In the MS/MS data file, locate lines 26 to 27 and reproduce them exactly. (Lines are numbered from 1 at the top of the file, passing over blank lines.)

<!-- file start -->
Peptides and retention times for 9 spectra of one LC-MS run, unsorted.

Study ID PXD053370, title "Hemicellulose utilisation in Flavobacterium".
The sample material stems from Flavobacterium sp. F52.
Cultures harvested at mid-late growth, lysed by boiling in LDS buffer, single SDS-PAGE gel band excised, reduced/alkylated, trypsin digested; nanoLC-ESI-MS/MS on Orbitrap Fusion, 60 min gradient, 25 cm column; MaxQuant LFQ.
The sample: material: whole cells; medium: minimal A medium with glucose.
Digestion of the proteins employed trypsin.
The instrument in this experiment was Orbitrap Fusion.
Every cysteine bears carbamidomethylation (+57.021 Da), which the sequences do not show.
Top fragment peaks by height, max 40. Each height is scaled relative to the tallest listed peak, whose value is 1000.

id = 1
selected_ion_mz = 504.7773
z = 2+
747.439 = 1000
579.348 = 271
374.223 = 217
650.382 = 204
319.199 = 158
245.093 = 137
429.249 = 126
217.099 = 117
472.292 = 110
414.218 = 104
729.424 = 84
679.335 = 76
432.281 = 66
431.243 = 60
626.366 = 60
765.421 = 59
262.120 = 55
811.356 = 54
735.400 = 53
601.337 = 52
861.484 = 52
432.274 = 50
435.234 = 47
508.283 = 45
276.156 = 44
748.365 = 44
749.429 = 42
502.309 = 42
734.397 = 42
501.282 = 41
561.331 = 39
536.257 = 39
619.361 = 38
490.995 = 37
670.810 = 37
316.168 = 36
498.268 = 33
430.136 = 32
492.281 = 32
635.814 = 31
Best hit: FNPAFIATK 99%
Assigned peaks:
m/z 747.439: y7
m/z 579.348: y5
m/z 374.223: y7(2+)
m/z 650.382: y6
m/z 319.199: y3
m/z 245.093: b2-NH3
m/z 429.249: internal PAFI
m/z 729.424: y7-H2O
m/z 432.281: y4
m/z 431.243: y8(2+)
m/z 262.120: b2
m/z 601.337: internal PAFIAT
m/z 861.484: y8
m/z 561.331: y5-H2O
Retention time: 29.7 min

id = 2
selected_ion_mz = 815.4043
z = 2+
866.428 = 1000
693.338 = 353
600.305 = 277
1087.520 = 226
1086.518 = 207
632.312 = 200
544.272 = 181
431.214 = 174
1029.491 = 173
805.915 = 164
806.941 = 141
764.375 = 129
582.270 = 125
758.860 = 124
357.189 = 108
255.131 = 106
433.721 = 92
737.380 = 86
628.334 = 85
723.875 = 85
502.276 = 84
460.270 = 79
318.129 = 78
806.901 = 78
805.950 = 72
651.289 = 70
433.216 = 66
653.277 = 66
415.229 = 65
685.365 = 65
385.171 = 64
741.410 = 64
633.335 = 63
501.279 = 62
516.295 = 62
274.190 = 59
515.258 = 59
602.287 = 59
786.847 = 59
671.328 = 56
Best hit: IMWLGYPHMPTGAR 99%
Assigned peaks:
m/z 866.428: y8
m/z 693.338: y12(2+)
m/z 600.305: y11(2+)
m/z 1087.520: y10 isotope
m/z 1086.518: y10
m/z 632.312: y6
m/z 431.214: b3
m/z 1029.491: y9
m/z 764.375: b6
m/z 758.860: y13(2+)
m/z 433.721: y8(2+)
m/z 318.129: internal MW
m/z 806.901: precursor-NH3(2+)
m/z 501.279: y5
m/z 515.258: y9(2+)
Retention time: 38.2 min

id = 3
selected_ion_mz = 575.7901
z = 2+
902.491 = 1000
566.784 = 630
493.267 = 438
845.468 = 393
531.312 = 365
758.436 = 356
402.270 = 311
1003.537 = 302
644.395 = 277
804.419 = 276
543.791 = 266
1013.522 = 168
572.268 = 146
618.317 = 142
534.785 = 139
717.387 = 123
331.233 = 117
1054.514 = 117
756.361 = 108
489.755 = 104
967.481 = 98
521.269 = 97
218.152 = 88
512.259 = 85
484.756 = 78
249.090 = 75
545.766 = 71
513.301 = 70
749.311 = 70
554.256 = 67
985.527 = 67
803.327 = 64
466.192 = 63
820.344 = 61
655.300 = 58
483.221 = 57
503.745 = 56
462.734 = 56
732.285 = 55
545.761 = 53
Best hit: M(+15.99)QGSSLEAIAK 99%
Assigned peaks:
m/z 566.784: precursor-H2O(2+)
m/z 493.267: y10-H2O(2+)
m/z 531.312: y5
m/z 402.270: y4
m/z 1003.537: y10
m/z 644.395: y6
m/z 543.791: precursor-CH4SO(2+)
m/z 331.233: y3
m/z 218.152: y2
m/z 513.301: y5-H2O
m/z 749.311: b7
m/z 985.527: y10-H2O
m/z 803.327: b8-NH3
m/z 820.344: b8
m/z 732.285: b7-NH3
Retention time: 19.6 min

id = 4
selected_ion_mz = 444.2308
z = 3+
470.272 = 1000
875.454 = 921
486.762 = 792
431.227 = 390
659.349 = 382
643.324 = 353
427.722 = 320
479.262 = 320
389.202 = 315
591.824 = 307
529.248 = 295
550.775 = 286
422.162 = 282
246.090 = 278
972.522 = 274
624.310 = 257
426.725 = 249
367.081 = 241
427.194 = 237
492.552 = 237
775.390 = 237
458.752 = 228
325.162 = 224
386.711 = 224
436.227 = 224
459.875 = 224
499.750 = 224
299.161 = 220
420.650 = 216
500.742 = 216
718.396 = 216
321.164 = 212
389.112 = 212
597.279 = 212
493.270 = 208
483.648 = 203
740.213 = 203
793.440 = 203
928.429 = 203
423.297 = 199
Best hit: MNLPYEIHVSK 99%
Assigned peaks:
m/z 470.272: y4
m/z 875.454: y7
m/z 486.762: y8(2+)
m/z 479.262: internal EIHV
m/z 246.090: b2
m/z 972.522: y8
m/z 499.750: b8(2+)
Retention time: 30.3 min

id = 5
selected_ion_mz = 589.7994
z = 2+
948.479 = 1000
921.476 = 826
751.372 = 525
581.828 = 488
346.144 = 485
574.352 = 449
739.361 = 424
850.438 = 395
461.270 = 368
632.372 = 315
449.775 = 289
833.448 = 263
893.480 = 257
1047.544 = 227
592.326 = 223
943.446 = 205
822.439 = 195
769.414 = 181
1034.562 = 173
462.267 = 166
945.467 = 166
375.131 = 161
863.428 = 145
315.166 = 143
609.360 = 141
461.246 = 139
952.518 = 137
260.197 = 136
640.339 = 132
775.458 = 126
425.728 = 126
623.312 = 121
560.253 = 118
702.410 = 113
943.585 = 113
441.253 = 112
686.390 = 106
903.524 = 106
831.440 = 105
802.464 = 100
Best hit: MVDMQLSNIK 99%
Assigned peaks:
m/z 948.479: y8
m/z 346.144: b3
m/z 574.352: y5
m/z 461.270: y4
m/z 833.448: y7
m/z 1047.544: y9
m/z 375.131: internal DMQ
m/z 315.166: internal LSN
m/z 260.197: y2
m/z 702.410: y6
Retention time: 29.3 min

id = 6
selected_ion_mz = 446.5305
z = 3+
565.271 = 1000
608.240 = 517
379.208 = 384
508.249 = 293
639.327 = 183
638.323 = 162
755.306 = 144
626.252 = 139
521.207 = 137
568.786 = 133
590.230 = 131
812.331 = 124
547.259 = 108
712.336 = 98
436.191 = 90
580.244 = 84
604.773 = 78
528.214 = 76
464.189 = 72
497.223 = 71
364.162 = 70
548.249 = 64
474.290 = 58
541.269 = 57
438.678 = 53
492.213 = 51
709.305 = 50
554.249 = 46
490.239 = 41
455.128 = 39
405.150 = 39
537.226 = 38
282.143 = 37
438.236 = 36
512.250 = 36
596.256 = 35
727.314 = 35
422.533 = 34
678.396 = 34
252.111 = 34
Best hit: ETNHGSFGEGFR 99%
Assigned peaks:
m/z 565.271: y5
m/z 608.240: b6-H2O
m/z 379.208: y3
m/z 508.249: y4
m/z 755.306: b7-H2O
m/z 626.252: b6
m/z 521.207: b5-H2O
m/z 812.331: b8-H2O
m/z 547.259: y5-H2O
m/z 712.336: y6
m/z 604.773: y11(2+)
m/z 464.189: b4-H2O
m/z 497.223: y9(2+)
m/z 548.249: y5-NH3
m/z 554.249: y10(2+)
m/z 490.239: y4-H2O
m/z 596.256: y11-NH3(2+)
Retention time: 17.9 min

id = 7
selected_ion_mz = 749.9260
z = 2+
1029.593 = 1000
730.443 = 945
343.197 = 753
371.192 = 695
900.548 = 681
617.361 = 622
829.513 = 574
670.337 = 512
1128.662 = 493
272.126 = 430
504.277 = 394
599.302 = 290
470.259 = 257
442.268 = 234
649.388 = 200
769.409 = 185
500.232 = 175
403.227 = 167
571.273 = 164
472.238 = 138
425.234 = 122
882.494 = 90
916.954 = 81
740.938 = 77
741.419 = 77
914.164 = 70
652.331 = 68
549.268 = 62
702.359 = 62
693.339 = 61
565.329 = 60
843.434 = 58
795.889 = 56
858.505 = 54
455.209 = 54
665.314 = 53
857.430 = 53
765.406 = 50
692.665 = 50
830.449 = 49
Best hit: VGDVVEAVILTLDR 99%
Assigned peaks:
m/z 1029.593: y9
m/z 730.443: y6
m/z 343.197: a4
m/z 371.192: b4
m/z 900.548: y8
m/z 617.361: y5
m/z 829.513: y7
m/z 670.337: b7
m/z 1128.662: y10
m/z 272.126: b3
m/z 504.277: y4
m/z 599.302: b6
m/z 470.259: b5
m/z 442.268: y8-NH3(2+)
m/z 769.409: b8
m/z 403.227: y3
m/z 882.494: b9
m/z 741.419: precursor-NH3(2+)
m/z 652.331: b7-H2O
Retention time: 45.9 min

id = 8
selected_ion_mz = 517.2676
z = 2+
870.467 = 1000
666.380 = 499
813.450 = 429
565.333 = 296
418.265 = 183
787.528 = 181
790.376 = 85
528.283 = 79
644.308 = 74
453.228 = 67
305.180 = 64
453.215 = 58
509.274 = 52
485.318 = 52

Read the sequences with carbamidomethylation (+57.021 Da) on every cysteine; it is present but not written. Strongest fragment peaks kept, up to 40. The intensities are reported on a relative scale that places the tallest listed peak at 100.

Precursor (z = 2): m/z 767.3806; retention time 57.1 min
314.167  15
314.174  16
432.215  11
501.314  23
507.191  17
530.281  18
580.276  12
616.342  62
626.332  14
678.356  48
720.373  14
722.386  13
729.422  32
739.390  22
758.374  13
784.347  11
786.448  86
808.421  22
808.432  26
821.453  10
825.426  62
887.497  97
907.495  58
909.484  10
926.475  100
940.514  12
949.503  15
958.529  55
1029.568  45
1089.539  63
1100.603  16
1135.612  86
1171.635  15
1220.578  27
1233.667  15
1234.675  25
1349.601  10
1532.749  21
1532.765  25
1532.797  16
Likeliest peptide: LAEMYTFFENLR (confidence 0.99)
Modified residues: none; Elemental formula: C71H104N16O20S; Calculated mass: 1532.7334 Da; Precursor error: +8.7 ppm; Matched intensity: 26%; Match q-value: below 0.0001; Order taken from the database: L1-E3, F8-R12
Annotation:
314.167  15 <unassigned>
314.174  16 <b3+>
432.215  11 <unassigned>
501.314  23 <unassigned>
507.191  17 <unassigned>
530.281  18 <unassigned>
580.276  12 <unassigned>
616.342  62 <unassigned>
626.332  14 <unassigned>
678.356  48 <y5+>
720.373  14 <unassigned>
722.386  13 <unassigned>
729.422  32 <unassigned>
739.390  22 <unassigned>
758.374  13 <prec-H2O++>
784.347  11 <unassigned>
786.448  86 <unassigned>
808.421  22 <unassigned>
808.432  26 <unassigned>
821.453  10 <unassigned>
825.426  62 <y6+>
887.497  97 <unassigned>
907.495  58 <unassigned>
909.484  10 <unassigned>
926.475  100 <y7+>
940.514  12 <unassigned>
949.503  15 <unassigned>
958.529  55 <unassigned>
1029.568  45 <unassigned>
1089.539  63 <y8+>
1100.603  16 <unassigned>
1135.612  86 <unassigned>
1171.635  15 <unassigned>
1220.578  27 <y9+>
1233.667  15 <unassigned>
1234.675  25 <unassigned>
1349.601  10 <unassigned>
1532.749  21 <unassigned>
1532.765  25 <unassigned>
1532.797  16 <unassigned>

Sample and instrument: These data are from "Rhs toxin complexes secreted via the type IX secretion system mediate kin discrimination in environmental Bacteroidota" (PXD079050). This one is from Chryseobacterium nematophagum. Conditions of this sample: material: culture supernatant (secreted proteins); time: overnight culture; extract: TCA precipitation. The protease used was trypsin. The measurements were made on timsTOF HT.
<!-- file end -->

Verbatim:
431.243 = 60
626.366 = 60